Today’s blog post was inspired by Cheryl Leung and Where’s Waldo?
I loved this idea, but I had a problem. My Where’s Waldo? books from my childhood are long gone. I considered ordering a few from Amazon, but I needed them sooner rather than later for class.
Now, it’s time for a fun fact. Did you know that different countries have different names for Waldo? The actual name of the franchise is “Where’s Wally?” The books were released in the US as “Where’s Waldo?” I found this chart of different names for Wally/Waldo from Wikipedia to be very interesting!
I couldn’t make this activity work with Waldo for this year, so I started brainstorming other ideas. That’s when I remembered sitting in the dentist’s office as a child staring at the hidden picture puzzle in Highlights Magazine.
Lucky for us teachers, Education World features free PDF downloads of 12 hidden picture puzzles from Highlights.
I printed off each of the 12 pictures and used the snipping tool to cut out one of the images to search for in each picture.
I printed two sets of each picture and two sets of the cards with pictures to find. The cards were laminated and cut apart. Then, I assembled them into picture finding packets using clear plastic sleeves.
Students were given a plastic sleeve with a hidden picture puzzle and a card with a picture to locate within the puzzle, a MyChron timer, and a data recording sheet to glue into their interactive notebooks.
These MyChron timers have gotten so much use this year. I love that my students stay focused on their data collection instead of getting distracted by incoming notifications on their phones!
Here’s what the notes I created for our interactive notebooks ended up looking like. The front of the foldable has a space for students to record their time for finding the hidden item in each picture.
Then, students write their times in order, find the five number summary, and check for outliers.
The inside of the foldable has them create a box-and-whisker plot for their data and the data of three of their classmates. Then, they are given space to write a paragraph comparing and contrasting their hidden picture finding skills to those of their classmates.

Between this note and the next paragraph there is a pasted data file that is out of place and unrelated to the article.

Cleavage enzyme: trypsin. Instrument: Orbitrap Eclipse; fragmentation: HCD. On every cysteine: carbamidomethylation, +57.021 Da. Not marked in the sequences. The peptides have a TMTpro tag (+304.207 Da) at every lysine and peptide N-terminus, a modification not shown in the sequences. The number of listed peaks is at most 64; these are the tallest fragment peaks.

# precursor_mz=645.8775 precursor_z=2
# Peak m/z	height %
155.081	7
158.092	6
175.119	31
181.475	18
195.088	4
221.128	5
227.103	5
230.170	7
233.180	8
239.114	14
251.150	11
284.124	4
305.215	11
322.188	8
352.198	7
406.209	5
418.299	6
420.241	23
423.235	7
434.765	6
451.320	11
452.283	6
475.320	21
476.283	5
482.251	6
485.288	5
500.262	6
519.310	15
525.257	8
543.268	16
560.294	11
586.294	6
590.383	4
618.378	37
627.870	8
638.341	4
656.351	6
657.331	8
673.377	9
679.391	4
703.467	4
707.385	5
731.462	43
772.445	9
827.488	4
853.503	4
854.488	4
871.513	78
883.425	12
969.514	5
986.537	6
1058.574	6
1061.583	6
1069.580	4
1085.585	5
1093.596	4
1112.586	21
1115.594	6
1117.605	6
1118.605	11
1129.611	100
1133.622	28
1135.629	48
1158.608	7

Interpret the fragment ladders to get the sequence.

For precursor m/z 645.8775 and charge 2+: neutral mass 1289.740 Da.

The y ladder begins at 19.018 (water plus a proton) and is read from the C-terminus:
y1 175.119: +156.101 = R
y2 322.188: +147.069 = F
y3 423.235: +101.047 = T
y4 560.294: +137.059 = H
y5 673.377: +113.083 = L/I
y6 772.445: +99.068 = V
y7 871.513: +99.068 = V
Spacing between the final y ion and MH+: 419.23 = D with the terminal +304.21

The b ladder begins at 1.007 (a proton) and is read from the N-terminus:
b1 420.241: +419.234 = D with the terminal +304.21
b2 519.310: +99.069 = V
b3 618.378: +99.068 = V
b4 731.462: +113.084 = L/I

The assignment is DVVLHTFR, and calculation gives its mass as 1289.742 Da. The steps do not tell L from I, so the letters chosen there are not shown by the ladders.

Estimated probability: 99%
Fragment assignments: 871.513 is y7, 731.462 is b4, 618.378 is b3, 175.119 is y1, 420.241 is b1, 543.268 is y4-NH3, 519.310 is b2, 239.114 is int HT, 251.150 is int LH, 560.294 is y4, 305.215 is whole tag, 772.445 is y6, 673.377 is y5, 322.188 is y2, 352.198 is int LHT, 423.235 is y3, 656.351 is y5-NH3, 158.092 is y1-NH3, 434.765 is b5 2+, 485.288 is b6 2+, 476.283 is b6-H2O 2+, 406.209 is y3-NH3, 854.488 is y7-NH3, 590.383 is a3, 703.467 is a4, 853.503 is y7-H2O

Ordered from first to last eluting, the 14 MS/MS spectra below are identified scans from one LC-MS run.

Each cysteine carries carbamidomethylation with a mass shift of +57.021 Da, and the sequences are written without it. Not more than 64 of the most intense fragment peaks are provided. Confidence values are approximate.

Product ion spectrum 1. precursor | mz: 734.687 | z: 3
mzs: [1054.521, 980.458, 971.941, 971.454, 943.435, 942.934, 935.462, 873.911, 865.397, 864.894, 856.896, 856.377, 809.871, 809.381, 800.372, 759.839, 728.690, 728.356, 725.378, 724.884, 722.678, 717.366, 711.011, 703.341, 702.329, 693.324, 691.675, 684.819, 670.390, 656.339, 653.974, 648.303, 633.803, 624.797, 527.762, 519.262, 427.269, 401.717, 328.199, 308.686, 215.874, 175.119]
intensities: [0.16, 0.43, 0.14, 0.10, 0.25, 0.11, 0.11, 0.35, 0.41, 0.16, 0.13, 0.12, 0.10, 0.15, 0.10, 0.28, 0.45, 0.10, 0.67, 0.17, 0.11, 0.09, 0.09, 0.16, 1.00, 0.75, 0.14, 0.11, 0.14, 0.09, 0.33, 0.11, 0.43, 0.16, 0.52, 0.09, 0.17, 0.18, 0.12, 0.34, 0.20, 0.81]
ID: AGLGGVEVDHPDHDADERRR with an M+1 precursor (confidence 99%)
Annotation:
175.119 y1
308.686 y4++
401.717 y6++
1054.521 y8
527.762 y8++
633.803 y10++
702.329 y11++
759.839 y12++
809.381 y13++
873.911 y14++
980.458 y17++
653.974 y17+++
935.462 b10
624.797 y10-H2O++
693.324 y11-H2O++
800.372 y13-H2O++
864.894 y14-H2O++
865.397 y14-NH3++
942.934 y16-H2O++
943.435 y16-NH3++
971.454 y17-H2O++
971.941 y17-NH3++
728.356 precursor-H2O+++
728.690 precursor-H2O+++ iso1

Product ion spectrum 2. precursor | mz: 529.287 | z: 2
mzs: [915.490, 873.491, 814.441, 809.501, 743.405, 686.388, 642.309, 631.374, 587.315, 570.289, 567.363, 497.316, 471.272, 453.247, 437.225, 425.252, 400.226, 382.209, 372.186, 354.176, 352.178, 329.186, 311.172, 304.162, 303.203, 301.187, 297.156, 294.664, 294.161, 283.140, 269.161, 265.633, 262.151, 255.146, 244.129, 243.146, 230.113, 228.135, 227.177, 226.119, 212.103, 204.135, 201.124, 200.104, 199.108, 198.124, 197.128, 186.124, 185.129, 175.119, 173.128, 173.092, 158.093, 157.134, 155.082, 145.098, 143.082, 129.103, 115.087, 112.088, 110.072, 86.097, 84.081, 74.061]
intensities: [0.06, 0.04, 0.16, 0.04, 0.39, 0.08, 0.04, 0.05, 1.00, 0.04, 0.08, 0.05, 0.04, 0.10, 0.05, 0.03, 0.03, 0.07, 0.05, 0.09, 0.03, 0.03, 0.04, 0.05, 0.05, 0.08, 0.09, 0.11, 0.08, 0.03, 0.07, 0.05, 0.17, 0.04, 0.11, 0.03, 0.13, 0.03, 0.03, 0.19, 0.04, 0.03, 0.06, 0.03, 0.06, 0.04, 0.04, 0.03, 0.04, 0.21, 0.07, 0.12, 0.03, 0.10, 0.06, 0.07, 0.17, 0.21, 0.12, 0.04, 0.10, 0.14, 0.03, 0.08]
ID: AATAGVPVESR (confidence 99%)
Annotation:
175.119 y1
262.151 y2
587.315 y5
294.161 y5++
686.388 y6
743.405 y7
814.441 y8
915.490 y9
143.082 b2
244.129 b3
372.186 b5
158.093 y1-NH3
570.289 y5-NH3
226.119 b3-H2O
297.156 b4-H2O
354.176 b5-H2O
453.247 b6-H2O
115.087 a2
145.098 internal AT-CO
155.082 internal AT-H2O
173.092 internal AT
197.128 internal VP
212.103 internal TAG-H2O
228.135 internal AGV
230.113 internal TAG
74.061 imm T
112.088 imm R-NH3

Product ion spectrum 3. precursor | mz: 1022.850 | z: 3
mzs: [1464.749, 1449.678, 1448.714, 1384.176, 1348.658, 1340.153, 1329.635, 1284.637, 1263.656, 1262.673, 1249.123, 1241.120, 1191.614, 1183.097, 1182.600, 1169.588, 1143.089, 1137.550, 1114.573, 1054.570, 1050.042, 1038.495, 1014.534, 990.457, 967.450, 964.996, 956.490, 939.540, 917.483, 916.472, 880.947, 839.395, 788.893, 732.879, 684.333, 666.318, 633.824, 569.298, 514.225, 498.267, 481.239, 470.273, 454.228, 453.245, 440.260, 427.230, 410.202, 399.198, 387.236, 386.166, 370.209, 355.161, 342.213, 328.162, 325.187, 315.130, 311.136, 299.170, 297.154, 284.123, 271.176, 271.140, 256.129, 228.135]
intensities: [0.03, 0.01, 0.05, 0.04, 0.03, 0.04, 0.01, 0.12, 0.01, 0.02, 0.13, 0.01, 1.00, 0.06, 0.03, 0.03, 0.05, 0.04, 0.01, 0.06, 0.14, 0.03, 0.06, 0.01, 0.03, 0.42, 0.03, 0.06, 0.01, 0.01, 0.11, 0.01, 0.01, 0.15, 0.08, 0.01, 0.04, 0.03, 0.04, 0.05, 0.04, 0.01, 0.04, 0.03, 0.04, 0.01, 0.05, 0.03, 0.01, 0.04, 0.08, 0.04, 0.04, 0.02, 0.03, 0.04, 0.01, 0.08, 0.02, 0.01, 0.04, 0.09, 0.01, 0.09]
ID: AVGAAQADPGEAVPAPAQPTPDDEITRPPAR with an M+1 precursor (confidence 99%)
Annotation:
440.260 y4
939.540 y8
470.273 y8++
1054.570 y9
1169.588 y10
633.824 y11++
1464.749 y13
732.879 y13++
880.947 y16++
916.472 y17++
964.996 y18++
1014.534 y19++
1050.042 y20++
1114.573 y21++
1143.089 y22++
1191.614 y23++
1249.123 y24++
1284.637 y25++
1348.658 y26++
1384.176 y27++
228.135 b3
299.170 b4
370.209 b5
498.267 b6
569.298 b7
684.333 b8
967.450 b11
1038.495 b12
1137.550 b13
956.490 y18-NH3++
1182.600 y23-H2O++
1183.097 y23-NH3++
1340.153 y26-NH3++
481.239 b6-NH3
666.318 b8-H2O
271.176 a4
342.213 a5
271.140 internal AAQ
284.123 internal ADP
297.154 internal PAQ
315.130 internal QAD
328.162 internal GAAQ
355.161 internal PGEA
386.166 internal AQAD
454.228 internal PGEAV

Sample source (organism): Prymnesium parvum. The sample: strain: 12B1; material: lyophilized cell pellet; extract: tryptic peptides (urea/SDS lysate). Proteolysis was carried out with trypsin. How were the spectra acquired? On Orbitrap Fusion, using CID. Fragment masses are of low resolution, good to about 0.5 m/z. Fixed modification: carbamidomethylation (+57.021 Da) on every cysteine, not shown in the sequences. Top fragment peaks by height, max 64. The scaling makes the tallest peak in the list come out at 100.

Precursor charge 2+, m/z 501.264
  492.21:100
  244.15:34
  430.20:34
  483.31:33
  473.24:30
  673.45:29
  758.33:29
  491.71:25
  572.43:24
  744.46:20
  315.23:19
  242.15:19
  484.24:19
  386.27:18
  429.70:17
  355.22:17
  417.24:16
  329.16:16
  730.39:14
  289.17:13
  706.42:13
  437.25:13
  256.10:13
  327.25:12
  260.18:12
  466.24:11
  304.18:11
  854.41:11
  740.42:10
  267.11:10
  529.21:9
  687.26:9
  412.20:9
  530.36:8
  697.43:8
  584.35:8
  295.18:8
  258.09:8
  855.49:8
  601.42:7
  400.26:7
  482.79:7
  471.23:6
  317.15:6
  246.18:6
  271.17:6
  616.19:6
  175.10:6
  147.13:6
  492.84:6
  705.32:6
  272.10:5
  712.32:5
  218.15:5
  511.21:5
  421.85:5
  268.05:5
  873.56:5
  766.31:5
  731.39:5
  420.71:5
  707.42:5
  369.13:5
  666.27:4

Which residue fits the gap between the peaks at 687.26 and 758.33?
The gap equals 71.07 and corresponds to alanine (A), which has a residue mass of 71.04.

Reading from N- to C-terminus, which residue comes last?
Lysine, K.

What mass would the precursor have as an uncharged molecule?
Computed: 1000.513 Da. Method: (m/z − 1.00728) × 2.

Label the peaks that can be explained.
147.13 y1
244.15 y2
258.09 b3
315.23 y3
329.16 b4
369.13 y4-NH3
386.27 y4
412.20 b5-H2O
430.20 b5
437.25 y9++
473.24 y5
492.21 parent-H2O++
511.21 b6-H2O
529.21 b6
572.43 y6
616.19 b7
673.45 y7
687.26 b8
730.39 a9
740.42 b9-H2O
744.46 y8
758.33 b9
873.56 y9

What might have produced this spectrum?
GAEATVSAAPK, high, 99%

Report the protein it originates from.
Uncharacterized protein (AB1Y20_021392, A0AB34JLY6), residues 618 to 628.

I had anticipated that this activity would take half of a fifty-minute class period. It actually ended up taking an entire fifty-minute class period. We did this on a day where approximately half of the class was absent due to a track meet, so I was fine with moving at a slower pace since so many students would need to get caught up anyway.
When I do this activity again, I think I will reduce the number of hidden pictures from 12 to maybe 8??? I think that having more data points gives us more interesting data to examine, but some of my students had a really hard time finding the hidden pictures. One student spent 13 minutes of class looking unsuccessfully for one of the hidden pictures. He only found it after I gave him a HUGE hint. I want them to collect data, but I don’t want data collection to overshadow the goal of this lesson: comparing data displays.
Here are some action shots of my students completing this activity.
I look forward to further refining this activity in the future. Maybe I should do the activity myself and let the students compare their picture finding skills to mine???
Free Download of Highlights Hidden Pictures Activity
More Activities for Teaching Statistics
- Tenzi Data Collection Activity for Comparing Data Sets
- Mean Median Mode & Range Challenge Activity
- Dot Plot of the Day Activity
- Emergency Rooms Card Sort Activity for Categorical and Quantitative Variables
- Categorical vs Quantitative Variables Hold-Up Cards Activity
- Design Your Own Dot Plot Magnets Activity
- How Many States Have You Visited Map
- Linear Regression Tutorials
- Candy Grab Lab for Linear Regression
- Guess the Correlation Coefficient Blooket Game
- Tongue Twister Linear Regression Activity
- Speedy Squares Activity for Quadratic Regression